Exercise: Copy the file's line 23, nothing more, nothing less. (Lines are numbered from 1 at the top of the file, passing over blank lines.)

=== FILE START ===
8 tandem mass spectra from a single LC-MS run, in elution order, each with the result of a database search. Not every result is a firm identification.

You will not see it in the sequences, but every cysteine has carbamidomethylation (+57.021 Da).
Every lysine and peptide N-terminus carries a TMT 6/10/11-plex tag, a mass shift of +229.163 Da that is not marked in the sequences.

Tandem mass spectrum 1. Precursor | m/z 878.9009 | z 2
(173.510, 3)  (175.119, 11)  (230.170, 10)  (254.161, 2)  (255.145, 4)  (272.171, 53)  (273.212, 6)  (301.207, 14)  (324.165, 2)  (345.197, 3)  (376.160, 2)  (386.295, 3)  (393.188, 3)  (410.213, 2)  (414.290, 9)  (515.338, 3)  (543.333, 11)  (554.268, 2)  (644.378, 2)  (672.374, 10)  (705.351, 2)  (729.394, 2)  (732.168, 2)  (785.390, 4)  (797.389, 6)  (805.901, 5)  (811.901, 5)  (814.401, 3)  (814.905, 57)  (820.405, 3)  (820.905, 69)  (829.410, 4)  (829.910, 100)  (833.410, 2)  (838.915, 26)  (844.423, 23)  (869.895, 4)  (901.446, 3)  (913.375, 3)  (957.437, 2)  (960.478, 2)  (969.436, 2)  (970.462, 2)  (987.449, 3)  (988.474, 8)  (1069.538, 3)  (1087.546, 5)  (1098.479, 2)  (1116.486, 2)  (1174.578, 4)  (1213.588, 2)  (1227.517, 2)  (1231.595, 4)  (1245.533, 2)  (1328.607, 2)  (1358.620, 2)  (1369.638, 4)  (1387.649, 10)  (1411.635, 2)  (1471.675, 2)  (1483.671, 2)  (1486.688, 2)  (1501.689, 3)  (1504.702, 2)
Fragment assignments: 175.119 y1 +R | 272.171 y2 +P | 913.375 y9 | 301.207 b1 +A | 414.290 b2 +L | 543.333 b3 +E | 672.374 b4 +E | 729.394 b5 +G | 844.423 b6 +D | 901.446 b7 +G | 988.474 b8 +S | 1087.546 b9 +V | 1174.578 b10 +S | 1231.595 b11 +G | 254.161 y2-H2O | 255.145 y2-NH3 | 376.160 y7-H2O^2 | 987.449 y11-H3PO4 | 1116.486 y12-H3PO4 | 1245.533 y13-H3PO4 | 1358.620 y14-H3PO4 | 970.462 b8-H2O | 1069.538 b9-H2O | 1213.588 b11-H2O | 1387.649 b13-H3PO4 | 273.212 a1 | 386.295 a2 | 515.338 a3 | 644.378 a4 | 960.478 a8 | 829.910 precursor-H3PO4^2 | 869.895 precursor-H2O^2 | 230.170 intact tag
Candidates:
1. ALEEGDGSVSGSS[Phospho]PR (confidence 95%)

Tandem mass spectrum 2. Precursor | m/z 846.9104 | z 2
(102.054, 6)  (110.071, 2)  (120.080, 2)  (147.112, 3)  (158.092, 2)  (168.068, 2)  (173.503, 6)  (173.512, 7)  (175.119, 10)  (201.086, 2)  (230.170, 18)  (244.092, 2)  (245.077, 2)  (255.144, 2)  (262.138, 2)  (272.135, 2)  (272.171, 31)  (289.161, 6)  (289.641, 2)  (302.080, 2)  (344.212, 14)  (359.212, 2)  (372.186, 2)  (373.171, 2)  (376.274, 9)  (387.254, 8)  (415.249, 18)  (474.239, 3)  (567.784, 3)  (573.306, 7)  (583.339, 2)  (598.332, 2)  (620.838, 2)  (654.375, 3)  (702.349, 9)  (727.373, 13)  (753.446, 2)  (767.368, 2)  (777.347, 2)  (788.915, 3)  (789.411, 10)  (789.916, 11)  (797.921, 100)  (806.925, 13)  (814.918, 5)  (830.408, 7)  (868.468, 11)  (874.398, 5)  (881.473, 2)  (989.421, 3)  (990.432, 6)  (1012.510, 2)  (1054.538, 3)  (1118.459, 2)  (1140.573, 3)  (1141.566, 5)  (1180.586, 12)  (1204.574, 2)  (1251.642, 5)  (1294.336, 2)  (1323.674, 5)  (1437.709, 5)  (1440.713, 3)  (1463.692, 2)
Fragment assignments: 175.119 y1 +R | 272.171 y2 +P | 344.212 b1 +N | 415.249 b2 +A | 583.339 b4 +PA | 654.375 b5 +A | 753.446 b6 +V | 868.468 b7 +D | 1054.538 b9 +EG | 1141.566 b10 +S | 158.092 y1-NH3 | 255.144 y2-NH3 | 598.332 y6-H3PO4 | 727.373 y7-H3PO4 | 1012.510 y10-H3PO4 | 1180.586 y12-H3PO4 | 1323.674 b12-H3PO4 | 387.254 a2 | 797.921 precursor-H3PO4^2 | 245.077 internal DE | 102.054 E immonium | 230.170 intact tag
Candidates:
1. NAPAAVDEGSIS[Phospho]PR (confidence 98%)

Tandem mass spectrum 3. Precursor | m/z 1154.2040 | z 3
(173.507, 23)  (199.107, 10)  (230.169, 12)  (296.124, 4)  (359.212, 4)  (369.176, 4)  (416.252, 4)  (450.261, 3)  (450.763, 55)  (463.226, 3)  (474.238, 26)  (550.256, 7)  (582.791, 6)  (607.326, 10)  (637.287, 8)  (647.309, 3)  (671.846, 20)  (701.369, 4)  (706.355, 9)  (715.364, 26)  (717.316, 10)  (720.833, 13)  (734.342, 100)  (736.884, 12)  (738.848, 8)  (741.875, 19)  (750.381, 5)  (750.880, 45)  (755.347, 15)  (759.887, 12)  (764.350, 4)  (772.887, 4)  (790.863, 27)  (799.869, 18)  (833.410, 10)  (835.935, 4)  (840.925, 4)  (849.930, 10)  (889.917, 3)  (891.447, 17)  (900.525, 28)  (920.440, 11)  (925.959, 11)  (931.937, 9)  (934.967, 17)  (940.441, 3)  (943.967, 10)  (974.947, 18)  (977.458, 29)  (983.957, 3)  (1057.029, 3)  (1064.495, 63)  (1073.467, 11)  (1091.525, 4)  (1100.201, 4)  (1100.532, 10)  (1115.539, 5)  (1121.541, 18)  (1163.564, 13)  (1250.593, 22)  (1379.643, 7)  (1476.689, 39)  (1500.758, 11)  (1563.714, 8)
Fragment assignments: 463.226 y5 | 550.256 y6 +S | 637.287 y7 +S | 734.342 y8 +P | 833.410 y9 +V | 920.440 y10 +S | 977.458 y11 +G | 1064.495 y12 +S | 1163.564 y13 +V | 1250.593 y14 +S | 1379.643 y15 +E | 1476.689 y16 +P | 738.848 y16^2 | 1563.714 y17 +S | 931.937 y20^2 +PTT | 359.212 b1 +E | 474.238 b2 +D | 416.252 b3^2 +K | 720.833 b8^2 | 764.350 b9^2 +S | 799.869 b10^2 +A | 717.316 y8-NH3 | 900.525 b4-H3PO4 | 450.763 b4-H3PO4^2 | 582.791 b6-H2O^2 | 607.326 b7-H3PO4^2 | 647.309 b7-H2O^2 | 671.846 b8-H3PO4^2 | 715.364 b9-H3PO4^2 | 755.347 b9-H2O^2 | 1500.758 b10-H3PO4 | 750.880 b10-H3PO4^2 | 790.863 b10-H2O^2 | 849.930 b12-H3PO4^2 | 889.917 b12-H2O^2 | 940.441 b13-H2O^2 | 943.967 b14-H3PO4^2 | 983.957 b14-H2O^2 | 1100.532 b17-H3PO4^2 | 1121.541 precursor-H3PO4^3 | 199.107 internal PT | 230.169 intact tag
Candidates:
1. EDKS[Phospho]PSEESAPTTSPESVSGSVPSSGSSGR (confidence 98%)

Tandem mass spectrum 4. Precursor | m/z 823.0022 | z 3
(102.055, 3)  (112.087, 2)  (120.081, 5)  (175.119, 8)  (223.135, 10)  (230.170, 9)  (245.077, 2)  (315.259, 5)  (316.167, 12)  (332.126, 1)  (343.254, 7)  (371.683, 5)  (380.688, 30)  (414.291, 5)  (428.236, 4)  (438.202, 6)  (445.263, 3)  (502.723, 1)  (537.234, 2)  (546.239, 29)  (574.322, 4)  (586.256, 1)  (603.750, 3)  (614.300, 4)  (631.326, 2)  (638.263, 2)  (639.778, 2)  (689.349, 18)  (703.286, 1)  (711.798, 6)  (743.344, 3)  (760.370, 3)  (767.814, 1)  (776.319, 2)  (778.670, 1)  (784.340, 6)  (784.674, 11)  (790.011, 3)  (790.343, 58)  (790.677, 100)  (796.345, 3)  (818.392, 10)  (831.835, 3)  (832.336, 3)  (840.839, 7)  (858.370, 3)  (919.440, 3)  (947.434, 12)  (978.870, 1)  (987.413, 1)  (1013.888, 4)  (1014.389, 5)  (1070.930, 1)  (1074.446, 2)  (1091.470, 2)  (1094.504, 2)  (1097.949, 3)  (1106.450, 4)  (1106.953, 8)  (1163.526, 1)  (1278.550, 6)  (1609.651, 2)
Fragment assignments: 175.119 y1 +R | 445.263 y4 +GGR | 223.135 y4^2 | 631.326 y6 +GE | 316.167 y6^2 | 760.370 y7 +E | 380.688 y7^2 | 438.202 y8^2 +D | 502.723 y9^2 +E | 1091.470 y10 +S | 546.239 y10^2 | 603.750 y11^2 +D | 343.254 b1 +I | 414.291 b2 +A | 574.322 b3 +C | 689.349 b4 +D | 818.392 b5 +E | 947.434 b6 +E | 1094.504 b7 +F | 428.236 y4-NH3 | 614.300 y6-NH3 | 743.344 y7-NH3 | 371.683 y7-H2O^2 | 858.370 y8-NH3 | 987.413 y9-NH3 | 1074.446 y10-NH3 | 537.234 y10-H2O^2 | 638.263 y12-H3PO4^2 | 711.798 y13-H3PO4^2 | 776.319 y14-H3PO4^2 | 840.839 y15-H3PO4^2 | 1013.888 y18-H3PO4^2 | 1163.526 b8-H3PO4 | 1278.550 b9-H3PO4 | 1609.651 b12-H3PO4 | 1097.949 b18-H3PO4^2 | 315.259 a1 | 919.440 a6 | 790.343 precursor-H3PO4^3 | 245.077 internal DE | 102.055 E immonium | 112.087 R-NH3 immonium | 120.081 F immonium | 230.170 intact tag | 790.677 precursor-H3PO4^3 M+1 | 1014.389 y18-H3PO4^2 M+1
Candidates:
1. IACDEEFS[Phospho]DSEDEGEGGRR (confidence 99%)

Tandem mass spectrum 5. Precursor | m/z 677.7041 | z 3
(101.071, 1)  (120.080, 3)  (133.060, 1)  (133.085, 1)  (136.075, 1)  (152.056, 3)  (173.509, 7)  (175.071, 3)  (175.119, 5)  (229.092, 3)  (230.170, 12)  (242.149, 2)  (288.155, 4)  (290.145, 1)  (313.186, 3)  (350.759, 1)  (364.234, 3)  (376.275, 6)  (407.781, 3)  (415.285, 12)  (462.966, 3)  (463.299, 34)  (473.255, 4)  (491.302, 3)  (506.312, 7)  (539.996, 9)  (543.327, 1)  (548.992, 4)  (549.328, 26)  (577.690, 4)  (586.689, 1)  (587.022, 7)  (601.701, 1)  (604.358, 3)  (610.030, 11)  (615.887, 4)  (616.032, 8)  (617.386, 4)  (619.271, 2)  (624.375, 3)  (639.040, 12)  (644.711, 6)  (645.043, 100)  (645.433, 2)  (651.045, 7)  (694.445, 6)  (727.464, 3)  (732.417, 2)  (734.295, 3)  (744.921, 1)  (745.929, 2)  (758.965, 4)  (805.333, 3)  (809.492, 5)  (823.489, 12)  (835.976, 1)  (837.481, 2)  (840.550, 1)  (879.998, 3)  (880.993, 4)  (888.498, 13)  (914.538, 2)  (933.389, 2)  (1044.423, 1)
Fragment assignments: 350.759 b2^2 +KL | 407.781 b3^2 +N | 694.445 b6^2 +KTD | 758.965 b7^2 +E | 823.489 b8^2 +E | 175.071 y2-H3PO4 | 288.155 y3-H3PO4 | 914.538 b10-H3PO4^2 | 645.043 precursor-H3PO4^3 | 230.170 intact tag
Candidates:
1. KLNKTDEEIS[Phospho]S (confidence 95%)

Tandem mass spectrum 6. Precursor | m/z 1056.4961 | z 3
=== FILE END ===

1. IACDEEFS[Phospho]DSEDEGEGGRR (confidence 99%)